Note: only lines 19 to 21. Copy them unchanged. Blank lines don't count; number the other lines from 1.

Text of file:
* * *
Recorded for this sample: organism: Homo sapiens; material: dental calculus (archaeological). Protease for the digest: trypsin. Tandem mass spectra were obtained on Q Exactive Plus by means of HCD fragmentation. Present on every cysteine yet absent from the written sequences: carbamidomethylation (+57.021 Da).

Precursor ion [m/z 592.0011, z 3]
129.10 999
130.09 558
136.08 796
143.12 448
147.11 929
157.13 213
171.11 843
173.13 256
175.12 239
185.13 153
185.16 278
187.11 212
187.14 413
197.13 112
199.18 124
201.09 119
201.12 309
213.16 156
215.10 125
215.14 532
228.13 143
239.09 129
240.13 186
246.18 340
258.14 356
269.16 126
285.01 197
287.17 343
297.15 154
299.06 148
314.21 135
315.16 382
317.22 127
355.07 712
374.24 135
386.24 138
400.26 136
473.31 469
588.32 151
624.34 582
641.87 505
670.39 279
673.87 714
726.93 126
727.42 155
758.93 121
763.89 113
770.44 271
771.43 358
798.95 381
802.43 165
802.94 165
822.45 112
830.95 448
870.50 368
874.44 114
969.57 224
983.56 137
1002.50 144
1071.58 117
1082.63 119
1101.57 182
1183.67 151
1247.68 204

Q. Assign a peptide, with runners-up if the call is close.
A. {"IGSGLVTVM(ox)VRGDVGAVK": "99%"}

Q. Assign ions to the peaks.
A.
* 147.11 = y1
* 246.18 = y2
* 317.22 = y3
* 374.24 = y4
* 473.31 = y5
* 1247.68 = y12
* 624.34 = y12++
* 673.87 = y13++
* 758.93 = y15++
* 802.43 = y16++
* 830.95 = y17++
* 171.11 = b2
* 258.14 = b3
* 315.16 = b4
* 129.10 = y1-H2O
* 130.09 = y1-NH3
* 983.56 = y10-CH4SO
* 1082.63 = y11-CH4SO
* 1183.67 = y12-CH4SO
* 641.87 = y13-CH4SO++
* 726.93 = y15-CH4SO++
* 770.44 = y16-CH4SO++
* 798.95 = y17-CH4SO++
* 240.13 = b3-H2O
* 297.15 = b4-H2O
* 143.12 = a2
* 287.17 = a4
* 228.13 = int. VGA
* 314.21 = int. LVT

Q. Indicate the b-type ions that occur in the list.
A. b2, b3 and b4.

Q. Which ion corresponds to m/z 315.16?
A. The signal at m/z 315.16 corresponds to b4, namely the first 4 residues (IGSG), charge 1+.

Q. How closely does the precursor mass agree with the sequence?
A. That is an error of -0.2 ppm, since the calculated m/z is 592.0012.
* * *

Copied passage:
201.12 309
213.16 156
215.10 125